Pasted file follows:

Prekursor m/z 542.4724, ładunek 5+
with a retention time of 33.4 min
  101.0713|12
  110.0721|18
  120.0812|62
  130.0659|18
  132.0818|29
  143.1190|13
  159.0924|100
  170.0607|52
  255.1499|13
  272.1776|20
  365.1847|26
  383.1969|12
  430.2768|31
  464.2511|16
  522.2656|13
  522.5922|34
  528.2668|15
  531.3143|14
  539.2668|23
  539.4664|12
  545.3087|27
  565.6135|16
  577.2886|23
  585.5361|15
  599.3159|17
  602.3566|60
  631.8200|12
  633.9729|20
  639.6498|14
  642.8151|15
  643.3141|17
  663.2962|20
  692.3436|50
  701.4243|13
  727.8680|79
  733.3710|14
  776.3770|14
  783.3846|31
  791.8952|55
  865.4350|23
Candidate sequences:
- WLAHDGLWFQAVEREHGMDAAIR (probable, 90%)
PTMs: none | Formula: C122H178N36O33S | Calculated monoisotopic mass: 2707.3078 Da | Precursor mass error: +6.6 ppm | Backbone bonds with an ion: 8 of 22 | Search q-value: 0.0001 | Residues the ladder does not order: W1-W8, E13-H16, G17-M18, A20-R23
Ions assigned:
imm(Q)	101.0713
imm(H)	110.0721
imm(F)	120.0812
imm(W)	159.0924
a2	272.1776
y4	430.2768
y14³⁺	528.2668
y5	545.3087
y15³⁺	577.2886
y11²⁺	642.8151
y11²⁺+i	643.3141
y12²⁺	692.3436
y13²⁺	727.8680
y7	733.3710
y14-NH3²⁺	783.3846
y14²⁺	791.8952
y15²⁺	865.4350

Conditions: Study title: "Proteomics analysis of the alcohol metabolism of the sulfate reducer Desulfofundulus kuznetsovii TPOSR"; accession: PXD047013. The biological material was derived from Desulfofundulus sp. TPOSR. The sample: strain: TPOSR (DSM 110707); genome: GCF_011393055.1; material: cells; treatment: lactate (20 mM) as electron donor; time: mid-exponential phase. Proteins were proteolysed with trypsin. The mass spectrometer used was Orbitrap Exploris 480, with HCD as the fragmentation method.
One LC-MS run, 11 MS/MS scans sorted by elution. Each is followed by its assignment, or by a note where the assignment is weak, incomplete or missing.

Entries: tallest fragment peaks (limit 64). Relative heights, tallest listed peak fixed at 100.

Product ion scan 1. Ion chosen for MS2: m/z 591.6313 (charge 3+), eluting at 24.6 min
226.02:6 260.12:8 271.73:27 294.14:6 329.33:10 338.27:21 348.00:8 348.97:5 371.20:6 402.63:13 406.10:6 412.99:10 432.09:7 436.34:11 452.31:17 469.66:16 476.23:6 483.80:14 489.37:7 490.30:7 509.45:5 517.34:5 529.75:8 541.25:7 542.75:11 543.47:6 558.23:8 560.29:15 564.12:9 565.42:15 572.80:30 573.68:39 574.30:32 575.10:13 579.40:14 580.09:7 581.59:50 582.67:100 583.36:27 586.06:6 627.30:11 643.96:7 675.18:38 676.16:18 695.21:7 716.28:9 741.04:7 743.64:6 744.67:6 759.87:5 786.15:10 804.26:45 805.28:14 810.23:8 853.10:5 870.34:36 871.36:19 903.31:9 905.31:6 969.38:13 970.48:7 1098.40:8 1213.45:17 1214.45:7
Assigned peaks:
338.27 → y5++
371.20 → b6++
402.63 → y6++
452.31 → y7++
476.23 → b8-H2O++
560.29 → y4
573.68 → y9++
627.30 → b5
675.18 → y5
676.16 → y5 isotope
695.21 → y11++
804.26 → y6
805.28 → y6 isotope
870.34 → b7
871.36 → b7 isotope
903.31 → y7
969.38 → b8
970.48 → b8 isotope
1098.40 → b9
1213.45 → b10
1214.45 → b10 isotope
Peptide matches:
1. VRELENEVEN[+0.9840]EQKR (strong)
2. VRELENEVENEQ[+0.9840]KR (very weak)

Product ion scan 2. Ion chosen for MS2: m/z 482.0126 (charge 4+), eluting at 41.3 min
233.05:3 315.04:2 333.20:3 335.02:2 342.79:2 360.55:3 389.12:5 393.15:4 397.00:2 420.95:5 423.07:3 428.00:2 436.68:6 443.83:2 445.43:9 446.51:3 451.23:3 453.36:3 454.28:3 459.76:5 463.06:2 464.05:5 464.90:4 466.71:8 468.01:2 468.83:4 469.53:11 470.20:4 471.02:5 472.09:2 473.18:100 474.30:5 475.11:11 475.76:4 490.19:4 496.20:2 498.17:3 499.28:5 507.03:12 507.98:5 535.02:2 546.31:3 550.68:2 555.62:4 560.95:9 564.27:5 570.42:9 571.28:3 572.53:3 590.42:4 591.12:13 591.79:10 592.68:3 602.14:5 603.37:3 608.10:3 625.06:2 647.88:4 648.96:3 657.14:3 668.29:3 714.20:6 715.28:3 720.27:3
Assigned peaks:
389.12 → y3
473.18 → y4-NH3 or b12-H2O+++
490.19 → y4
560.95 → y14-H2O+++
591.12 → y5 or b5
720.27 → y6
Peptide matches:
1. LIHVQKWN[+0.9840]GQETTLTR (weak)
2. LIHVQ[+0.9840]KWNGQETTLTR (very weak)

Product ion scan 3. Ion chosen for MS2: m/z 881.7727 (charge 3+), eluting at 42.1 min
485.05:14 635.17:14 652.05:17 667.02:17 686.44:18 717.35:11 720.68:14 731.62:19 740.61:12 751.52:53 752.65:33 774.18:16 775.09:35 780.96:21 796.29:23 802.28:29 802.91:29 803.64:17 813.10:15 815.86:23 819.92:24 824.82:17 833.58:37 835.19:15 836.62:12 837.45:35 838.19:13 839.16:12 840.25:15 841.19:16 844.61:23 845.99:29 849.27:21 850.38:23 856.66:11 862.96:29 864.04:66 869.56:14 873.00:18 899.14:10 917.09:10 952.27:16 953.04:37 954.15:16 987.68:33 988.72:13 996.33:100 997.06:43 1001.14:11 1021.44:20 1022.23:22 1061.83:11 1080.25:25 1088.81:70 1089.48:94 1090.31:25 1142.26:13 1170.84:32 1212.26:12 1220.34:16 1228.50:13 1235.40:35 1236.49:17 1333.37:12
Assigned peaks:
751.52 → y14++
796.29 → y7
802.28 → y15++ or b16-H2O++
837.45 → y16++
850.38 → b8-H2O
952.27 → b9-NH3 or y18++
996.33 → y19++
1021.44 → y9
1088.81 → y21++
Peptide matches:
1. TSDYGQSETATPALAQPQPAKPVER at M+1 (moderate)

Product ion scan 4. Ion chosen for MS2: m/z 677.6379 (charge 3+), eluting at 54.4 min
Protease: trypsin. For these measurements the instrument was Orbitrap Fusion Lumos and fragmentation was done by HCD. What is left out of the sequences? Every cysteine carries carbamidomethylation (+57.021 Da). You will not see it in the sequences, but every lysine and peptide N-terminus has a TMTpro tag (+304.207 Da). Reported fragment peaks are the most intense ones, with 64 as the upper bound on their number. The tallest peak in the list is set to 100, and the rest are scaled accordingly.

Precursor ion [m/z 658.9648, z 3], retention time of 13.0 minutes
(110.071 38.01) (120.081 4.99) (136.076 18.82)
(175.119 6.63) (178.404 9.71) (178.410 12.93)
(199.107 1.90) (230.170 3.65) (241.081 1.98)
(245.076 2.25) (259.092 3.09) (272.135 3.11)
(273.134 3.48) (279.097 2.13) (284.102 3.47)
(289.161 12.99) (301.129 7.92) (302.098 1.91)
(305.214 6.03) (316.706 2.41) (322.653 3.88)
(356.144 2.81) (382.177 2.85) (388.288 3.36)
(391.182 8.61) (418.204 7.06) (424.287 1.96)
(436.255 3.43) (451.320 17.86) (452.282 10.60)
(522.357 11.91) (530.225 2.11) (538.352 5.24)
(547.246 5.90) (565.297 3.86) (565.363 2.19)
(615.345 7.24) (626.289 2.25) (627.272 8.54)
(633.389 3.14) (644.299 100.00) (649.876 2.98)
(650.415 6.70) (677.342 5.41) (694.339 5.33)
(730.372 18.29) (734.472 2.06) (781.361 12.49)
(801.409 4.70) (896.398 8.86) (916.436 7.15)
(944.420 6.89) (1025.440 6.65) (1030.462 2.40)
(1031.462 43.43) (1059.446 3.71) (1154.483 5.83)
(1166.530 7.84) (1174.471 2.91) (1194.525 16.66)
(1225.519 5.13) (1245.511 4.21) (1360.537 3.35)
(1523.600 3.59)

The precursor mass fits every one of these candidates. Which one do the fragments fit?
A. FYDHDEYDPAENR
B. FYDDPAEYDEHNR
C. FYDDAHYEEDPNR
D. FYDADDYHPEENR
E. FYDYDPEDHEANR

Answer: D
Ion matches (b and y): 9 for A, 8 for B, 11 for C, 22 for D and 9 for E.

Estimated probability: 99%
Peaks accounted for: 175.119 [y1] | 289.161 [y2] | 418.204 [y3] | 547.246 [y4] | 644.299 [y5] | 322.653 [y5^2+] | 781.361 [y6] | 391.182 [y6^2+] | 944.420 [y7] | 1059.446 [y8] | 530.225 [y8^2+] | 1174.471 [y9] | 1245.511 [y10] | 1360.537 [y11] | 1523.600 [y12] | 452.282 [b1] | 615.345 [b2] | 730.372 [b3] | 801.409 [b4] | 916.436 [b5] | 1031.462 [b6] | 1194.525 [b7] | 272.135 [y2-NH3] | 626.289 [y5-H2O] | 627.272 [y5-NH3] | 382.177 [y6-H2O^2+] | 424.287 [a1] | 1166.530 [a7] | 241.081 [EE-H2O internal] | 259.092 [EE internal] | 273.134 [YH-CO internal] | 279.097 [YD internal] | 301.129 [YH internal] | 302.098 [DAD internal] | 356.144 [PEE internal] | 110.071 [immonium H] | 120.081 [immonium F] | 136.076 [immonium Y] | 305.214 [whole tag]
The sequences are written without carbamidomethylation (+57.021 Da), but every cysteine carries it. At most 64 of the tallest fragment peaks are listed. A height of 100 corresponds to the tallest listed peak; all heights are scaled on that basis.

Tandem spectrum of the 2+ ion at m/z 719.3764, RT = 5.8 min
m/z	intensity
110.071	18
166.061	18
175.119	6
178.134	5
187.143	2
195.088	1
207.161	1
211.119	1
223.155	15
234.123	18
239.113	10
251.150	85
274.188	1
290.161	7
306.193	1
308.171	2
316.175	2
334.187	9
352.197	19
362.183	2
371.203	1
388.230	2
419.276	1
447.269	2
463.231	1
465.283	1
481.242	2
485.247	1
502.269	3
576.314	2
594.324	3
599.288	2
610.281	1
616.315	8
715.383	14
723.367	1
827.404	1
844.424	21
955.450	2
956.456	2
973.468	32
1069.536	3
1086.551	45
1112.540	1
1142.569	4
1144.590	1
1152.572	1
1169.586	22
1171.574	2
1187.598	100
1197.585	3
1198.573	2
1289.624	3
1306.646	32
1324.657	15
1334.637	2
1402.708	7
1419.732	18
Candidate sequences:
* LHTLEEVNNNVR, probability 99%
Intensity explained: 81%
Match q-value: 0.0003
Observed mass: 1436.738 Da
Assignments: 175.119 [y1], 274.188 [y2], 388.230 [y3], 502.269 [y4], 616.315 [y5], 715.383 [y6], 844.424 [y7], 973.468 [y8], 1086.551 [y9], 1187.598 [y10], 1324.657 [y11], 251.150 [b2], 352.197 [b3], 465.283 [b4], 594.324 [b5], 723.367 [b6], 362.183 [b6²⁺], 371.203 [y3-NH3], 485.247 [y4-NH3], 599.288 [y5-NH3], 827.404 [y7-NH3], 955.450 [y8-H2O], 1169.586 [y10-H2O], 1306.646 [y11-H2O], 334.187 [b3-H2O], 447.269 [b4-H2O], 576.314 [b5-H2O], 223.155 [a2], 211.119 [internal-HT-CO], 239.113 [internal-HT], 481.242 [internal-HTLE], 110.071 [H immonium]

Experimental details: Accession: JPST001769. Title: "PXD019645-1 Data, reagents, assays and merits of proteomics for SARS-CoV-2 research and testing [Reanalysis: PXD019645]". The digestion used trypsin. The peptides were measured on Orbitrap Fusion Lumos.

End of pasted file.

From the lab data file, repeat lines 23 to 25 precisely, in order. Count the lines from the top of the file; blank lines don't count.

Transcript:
  545.3087|27
  565.6135|16
  577.2886|23